Knowing all the facts about an altimeter—the pluses and minuses—will make it as valuable as possible in the wilderness. First of all, keep in mind that temperature and weather are always working their will on an altimeter's accuracy. A high-pressure weather area will tend to cause a lower elevation reading than a low-pressure area. Warmer, lighter air will tend to result in a higher elevation reading than colder, heavier air.
There's no need to be surprised if an elevation reading of 5,200 as you go to sleep turns into 5,300 when you wake up the next morning, even though the tent appears to be in the same spot. The elevation hasn't changed, but the weather has, and with it, the air pressure that is the basis for an altimeter's determination of elevation. That's just the way altimeters are, and as with any good friend, you've got to accept them despite their bad habits. The best way to keep them relatively honest is to check the reading at every known elevation point and reset the altimeter accordingly. Topographic maps give the correct elevations of many of the features you encounter on a trip, such as trailheads, lakes, and summits.
Try to keep the temperature of the altimeter relatively constant, perhaps by carrying it in your pocket. The altimeter expands and contracts due to variations in its temperature, causing changes in the indicated elevation. A bimetallic element in temperature-compensated altimeters adjusts for this effect of temperature when there is no actual change in elevation. The element counterbalances the effect on other parts of the instrument. When you are gaining or losing elevation, however, this adjustment sometimes is not enough, resulting in errors even in altimeters that are temperature-compensated.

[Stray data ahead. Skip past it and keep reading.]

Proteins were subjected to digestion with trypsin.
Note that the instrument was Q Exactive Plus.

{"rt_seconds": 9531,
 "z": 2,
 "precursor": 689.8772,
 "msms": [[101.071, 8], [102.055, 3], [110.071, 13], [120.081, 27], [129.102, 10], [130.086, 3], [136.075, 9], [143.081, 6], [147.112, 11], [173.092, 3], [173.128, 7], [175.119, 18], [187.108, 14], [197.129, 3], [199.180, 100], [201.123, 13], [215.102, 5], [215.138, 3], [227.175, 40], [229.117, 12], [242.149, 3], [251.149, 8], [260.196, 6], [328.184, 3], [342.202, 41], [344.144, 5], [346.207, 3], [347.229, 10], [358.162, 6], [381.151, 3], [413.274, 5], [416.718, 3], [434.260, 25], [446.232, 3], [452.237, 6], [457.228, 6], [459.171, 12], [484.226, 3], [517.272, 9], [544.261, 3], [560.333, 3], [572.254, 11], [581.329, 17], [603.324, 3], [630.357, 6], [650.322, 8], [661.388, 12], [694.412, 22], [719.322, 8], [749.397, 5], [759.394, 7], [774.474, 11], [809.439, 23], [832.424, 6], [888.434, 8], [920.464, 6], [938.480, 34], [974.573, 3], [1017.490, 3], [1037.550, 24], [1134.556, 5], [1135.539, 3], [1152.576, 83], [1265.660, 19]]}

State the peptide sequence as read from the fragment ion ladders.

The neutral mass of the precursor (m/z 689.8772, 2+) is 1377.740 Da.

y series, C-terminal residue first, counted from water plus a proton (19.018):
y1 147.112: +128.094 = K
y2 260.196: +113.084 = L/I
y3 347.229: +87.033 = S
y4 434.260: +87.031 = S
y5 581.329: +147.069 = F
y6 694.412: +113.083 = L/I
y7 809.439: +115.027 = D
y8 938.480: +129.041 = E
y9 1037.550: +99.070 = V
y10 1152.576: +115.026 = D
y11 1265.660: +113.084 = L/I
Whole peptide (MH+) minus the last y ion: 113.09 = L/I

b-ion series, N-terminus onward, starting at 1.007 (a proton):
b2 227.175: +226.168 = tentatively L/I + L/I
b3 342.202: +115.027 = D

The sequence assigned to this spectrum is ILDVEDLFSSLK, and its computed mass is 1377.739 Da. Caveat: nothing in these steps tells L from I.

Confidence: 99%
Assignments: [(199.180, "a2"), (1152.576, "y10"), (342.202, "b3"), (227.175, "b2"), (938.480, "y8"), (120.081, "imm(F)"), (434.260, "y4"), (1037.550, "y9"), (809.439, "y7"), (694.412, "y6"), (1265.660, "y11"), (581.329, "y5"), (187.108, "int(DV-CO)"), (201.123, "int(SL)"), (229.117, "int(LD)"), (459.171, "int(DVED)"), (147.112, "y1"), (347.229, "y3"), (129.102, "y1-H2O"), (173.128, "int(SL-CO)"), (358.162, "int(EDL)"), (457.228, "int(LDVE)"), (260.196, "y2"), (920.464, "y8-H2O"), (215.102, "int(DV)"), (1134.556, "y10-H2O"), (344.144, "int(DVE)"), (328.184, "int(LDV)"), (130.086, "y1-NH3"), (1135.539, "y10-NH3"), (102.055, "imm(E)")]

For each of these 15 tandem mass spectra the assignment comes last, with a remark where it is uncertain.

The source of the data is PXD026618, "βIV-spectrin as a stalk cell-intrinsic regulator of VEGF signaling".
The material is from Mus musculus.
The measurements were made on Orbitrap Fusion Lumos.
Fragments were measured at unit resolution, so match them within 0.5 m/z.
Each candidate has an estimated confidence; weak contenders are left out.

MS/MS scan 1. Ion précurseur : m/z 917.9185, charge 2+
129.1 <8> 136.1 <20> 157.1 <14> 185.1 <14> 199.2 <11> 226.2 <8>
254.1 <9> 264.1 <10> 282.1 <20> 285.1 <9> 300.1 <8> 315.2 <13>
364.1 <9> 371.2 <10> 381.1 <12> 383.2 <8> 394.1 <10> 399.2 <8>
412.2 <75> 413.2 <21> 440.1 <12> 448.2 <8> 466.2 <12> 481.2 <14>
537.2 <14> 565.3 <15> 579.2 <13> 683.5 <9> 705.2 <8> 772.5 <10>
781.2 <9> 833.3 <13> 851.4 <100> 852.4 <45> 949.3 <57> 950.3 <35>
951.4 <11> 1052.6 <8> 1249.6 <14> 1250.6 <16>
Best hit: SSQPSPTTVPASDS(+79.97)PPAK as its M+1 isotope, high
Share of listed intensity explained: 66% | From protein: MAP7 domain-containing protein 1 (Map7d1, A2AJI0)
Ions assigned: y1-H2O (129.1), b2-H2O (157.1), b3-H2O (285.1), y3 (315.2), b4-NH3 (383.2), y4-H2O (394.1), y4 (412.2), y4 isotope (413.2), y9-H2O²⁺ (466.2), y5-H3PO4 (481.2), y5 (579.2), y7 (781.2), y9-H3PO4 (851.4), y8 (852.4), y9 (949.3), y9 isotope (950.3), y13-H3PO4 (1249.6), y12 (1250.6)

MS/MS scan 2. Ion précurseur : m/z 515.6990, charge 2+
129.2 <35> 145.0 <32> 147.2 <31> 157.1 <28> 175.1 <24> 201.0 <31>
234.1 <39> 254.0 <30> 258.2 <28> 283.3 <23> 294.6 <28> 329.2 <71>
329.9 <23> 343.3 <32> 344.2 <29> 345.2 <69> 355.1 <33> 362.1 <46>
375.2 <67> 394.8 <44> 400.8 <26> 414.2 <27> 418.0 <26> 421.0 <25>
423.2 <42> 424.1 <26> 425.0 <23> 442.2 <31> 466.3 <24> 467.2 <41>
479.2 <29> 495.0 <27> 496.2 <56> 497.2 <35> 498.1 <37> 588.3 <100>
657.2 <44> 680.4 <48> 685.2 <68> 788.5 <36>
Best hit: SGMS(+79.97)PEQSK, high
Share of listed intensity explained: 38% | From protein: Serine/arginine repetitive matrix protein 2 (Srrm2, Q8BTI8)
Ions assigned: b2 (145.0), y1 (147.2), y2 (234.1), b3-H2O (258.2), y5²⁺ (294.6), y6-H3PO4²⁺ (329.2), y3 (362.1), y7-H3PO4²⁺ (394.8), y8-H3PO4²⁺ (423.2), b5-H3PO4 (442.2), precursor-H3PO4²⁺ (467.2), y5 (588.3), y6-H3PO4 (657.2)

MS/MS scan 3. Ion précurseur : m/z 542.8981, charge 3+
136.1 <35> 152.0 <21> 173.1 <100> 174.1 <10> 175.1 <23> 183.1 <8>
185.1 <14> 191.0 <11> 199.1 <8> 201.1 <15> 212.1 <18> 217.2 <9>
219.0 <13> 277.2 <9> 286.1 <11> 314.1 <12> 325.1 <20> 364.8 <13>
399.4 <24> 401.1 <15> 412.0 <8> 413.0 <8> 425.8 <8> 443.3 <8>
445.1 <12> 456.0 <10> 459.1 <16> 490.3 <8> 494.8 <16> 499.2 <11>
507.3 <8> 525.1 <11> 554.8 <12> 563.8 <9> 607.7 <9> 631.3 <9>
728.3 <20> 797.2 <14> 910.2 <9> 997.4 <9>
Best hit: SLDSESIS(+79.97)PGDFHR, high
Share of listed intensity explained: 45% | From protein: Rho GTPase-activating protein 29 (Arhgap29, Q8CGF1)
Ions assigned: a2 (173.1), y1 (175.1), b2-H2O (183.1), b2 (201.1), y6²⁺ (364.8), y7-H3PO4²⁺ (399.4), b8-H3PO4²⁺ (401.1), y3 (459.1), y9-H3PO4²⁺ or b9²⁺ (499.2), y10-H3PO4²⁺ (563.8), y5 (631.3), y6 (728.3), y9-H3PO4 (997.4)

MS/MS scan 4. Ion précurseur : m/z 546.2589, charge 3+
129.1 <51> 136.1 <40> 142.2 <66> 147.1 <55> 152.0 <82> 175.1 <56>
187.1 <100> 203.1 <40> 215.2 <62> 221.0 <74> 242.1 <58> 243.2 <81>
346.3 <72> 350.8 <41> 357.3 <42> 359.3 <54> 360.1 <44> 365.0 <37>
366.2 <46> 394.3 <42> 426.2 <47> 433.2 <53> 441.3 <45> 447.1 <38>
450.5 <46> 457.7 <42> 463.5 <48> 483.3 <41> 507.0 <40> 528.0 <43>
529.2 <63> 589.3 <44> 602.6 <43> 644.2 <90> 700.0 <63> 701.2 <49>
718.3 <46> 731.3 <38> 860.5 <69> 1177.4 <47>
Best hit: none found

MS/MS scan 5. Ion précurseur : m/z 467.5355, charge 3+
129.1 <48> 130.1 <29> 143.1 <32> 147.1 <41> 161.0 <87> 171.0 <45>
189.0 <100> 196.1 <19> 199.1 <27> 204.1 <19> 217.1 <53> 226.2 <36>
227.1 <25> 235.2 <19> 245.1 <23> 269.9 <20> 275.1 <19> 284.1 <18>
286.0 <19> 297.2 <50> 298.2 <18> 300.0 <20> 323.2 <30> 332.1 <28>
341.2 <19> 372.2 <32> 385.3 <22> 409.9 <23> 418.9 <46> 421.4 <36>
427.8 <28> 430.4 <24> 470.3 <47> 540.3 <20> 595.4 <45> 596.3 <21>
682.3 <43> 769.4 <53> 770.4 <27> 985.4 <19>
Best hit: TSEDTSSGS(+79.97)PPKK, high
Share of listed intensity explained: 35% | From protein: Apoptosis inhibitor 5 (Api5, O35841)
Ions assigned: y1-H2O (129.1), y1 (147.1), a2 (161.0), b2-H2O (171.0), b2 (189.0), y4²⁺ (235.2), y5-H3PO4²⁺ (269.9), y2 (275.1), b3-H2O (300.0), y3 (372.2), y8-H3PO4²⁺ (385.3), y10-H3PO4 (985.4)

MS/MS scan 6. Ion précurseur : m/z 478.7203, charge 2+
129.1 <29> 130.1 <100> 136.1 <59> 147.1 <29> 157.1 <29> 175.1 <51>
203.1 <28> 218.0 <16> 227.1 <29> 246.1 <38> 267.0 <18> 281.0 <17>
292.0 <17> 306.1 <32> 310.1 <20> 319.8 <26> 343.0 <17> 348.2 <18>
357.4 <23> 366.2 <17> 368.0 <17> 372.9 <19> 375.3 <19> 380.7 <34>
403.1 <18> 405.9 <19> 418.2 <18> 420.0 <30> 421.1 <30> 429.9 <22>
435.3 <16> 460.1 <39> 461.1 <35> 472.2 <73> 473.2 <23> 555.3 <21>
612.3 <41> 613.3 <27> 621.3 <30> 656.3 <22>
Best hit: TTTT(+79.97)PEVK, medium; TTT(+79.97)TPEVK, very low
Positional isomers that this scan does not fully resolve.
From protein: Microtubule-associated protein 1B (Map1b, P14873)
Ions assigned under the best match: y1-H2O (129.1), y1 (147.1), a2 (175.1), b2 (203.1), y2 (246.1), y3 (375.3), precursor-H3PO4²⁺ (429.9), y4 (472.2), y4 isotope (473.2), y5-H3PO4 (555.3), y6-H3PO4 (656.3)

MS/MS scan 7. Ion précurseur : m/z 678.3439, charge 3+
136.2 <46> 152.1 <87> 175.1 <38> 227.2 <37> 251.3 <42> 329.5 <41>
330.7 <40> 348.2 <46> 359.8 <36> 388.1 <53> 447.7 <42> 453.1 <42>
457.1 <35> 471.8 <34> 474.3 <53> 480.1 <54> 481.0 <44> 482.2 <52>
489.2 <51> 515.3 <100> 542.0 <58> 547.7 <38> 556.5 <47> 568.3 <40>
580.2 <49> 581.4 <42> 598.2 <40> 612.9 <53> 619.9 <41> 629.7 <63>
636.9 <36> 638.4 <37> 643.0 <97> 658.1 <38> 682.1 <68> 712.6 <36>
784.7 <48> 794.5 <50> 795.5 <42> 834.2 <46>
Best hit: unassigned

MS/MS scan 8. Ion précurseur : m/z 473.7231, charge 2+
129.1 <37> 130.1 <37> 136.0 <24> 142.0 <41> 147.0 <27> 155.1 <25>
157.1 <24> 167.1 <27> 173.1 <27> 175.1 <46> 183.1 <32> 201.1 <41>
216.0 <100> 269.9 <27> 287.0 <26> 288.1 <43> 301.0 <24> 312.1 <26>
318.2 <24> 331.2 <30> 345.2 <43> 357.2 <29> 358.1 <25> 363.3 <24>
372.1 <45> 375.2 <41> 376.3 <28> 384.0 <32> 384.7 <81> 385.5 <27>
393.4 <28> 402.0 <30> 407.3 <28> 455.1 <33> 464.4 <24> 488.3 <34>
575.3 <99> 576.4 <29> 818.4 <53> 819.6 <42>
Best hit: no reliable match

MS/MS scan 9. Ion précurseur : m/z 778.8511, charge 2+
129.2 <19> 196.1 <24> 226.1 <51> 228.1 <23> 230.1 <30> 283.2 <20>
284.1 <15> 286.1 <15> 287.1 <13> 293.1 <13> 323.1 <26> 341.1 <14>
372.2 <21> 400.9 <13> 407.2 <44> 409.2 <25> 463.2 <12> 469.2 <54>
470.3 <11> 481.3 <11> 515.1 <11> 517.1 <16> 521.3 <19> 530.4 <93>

The altimeter can help in predicting weather. The altimeter and barometer scales operate in opposition to each other. When one goes up, the other goes down. An altimeter reading showing an increase in elevation when no actual elevation change has taken place (such as at camp overnight) means a falling barometer, which generally indicates deteriorating weather. A decreasing altimeter reading, on the other hand, means increasing barometric pressure, generally associated with improving weather. This is an oversimplification, of course, as weather forecasting is complicated by the wind, local weather peculiarities, and the rate of barometric pressure change. Stay observant on climbing trips if you want to figure out the relationship between weather and altimeter readings in your area.
Because even the most accurate and costly altimeters bow to the weather, don't be misled into trusting them to accuracies greater than are possible. A typical high-quality altimeter may have a scale of resolution (smallest marked division) of 20 feet and a stated accuracy of plus-or-minus 30 feet. This doesn't mean the altimeter will always be that close to the truth. Get to know your own altimeter, use it often, check it at every opportunity, and note differences of opinion between it and the map. You'll soon know just what accuracy to expect, and it will then be a dependable aid to roving the wilds.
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